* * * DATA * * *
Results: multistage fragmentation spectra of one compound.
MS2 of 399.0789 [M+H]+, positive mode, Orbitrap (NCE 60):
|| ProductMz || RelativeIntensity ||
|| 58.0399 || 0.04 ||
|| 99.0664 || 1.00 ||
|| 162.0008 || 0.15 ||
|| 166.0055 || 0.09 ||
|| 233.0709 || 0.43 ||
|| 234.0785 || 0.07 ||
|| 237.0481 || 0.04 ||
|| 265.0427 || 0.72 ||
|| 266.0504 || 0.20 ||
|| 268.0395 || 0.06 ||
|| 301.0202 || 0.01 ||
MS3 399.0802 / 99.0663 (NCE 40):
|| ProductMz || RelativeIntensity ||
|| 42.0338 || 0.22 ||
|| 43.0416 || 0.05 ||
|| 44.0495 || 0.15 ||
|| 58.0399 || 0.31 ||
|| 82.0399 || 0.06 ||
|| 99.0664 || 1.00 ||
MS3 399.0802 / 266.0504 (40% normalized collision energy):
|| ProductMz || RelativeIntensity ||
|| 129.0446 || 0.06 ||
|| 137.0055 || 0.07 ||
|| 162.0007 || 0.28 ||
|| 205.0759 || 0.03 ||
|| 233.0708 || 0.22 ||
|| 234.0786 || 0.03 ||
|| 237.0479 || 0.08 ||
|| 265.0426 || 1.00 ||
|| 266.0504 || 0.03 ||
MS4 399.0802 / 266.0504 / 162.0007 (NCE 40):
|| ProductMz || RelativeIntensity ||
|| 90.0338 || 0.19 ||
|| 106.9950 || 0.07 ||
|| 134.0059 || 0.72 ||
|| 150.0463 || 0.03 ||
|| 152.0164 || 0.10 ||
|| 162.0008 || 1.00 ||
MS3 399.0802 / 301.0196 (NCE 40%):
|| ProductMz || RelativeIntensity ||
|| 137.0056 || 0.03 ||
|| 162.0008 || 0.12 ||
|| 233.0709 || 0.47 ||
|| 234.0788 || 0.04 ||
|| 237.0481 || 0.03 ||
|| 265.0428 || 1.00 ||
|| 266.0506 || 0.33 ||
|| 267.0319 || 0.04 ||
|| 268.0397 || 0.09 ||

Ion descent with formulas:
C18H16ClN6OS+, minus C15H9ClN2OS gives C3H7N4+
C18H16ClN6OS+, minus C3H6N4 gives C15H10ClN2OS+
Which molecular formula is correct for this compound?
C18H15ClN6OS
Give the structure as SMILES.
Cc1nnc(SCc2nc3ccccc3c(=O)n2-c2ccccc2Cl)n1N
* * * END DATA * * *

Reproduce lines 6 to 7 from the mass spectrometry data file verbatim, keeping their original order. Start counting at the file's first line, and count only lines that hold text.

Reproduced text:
|| 162.0008 || 0.15 ||
|| 166.0055 || 0.09 ||